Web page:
Similar to “Field Work,” “Everything Under Your Feet” showcases a more imaginative, image-focused side of Mariaffi’s writing. The story introduces us to Lydia, who upon finishing school sets out to make her mark on the world, only to settle in the very same place she runs out of gas. She begins running up the side of a nearby mountain every day, determined to do something more worthwhile with her life than becoming just another factory drone (preferring, as she repeats the same actions day in and day out, to be a drone of a different colour). Lydia is certainly the most developed and intriguing character in the collection.
Contrary to the inventiveness and intrigue of these two entries in the collection, however, the stories “Super Carnicería,” “Jim and Nadine, Nadine and Jim,” and the titular “How to Get Along with Women” feel academic and isolated. The latter in particular is a bird’s eye view of a relationship over an extended period of time, told in short vignettes. Reading the story I felt like a voyeuristic neighbour peering in the living room or bedroom window of a couple, and each time I looked in it was another day, or another season, but my connection to the people inside was fleeting and without emotional resonance.
By the end of the collection I felt unexpectedly worn out by Mariaffi’s writing. As much as “Field Work” and “Everything Under Your Feet” are the stand-out stories within this collection, the remaining entries all fell into that unfortunate grey category of “just not all that interesting.” And unfortunately, like at least three other short fiction collections I’ve read this year, How to Get Along with Women saves its weakest for last with “You Know How I Feel.” It’s difficult not to feel at least a little let down when that happens.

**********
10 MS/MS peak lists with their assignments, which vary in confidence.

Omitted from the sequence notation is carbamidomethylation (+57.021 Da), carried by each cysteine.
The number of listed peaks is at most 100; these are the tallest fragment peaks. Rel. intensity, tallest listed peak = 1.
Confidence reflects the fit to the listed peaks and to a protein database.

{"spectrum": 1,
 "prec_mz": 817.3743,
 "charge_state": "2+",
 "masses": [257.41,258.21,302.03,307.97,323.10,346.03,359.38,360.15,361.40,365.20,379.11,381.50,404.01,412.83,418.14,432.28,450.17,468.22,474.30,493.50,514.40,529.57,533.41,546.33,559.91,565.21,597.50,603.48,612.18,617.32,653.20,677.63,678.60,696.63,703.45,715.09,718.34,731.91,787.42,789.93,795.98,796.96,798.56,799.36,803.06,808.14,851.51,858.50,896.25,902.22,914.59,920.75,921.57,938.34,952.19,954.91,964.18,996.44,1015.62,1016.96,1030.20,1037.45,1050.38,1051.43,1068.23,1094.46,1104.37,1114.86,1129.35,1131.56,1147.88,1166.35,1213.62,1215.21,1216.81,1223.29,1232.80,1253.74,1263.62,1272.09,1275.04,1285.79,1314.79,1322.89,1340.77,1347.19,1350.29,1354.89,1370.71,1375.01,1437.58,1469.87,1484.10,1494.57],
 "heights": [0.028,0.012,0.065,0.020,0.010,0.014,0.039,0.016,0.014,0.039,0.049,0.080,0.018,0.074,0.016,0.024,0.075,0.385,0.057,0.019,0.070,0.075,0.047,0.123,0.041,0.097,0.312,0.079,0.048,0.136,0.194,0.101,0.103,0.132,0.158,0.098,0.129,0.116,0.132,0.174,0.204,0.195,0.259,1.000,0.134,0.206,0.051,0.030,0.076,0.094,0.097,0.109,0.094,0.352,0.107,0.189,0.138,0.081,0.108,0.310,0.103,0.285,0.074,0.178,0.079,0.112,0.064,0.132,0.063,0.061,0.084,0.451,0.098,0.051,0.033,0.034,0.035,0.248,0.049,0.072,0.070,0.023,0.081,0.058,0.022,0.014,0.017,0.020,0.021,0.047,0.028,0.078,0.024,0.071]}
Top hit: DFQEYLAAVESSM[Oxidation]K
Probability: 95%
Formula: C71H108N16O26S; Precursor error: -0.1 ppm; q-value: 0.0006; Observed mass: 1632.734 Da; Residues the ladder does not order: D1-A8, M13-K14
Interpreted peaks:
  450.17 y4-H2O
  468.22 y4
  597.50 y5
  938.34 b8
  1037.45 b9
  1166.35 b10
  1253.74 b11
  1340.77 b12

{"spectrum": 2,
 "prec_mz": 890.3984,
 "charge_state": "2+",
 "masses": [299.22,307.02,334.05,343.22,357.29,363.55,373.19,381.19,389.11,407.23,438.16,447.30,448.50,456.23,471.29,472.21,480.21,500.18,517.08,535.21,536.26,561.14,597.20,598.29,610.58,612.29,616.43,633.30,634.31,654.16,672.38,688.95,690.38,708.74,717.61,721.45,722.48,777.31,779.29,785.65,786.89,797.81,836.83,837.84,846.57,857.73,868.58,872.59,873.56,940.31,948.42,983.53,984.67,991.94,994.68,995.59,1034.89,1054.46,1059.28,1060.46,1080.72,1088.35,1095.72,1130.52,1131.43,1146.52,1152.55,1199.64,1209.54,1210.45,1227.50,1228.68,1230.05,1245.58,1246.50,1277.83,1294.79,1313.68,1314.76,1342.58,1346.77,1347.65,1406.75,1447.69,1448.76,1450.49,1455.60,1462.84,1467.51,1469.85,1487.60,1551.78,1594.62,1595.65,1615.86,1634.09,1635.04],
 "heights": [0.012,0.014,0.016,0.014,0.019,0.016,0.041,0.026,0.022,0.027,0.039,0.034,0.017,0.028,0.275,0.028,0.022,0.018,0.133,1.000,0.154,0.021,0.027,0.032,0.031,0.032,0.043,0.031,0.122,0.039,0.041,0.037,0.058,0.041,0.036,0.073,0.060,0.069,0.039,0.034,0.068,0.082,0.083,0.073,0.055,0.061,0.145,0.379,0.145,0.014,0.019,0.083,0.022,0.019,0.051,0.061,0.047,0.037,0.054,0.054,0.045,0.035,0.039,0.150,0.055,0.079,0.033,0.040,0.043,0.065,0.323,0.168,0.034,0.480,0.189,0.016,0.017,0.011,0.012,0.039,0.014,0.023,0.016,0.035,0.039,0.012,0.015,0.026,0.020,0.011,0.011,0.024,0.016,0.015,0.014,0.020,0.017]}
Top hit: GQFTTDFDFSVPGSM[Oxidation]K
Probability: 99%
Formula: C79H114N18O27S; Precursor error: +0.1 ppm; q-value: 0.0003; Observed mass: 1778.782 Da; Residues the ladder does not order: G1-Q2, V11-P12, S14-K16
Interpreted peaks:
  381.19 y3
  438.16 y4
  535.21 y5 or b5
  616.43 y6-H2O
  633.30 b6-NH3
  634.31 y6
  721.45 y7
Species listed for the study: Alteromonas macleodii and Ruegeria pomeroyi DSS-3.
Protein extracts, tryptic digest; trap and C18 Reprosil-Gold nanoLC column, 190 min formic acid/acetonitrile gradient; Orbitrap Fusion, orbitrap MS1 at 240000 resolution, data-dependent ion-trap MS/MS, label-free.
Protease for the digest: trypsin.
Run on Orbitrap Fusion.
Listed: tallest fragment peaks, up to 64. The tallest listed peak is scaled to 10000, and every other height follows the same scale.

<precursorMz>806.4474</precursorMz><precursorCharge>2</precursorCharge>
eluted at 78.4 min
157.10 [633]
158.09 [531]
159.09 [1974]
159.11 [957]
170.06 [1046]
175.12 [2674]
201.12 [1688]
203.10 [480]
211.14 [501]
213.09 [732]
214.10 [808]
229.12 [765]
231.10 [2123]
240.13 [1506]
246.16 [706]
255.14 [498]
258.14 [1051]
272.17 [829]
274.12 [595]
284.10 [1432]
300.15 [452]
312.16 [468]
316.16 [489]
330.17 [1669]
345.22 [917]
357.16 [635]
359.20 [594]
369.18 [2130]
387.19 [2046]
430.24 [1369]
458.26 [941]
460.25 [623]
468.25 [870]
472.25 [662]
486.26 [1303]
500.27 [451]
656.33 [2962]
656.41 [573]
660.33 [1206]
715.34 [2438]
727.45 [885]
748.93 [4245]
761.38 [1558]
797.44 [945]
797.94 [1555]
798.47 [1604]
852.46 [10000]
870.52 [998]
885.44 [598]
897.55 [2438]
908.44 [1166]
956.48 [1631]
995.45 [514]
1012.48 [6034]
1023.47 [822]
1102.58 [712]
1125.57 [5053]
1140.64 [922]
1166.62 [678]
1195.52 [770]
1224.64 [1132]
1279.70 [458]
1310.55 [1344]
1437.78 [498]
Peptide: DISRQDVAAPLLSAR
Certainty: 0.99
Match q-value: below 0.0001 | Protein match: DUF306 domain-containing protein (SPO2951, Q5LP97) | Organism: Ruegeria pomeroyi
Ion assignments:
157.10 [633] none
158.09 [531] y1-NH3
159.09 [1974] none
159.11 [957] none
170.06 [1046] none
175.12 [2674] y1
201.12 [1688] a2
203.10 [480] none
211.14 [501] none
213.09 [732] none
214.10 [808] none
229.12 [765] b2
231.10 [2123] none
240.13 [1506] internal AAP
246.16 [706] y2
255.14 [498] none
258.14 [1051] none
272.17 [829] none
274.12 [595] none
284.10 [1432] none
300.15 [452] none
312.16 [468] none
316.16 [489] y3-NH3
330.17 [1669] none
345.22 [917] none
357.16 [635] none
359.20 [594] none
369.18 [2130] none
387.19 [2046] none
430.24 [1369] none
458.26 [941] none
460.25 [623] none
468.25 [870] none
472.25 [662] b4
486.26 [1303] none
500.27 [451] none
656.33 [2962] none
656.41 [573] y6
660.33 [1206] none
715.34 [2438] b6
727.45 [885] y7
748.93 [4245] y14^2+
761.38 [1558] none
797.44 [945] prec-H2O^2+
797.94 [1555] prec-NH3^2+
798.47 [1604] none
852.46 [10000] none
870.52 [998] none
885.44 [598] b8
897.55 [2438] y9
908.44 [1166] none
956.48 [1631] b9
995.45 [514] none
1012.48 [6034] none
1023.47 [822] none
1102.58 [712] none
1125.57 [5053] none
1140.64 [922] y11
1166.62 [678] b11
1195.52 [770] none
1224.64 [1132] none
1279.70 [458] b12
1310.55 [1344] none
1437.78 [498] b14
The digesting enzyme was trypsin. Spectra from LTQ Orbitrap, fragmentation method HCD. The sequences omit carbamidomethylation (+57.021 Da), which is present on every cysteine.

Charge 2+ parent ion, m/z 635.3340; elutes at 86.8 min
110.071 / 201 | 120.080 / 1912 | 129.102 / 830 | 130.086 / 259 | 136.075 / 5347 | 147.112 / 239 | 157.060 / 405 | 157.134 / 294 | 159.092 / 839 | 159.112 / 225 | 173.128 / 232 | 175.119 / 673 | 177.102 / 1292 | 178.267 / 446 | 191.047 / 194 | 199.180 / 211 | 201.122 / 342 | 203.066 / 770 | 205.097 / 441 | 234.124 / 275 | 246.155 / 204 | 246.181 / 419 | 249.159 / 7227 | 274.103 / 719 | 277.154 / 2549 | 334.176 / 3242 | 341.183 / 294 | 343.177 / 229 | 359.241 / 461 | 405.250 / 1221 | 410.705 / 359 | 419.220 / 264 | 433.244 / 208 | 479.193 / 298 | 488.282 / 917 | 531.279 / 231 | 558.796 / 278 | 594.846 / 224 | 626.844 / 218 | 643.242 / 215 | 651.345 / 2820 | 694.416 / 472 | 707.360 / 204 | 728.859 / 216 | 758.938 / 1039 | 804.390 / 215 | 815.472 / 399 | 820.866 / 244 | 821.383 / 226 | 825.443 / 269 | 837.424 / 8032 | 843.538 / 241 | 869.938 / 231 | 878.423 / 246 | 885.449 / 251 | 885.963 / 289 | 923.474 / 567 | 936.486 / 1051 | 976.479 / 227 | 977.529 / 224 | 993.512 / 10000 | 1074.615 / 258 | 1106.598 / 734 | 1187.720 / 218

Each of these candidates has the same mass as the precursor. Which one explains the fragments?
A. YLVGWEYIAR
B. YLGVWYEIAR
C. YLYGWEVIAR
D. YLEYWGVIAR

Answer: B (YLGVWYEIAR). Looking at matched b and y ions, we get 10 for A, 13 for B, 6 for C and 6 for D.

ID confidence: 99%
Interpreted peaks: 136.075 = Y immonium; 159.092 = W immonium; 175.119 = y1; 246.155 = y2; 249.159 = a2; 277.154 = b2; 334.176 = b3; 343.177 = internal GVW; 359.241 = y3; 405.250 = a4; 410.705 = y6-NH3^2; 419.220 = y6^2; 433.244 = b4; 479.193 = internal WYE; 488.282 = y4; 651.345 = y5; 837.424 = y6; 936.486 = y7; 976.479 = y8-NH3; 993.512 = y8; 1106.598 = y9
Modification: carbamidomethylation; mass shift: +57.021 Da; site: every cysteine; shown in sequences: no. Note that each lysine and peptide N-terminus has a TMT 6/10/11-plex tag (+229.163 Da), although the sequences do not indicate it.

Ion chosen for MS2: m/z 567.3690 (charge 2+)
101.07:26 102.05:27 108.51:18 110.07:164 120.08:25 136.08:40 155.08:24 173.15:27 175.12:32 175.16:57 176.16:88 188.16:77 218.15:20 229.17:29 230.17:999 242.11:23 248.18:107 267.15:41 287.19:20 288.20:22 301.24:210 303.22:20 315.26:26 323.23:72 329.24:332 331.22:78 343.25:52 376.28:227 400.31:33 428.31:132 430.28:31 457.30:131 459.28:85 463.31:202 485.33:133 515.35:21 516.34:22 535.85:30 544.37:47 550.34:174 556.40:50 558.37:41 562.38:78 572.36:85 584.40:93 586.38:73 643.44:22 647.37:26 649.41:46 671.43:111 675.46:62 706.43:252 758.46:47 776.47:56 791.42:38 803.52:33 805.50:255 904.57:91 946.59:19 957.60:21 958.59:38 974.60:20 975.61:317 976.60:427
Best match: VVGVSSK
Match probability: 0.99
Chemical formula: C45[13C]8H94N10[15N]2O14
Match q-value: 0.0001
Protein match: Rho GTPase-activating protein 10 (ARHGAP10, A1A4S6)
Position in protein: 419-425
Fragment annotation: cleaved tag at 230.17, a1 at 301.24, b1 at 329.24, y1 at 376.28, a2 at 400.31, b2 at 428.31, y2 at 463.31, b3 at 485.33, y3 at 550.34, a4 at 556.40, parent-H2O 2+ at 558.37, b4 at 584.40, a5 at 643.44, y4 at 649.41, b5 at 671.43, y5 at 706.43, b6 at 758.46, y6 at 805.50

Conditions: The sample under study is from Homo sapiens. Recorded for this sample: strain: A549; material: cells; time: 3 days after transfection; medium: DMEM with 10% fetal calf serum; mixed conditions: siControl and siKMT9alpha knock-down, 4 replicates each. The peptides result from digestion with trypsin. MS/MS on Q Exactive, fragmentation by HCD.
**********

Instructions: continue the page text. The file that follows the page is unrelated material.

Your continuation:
Unfortunately, Mariaffi’s disaffected tone overwhelmed the content of her stories for me. So many of the characters within the stories were maudlin and without purpose that it was at times frustratingly dull; it seemed to me while reading the book as if the author were disinterested in her own characters, who mostly lacked distinctive voices of their own. Part of this can be boiled down to the sparseness of Mariaffi’s language, which was often punctuated to its detriment. Another element of this, going part and parcel with the aforementioned, is the stylistic decision of not using quotation marks to denote dialogue. This is a personal thing but worth mentioning as I find when confronted with this decision I often feel as if I’m being held at an emotional distance by the author through their employment of a stylistic device that hampers comprehension and increases the prevailing monotone voice.
How to Get Along with Women has received a tremendous amount of praise since its release, even landing a coveted spot on this year’s Giller Prize longlist. Unfortunately, like Lynn Coady’s recent collection Hellgoing (which was also nominated and subsequently made the shortlist), I simply didn’t feel enough of an emotional connection to any of the characters or stories within this collection.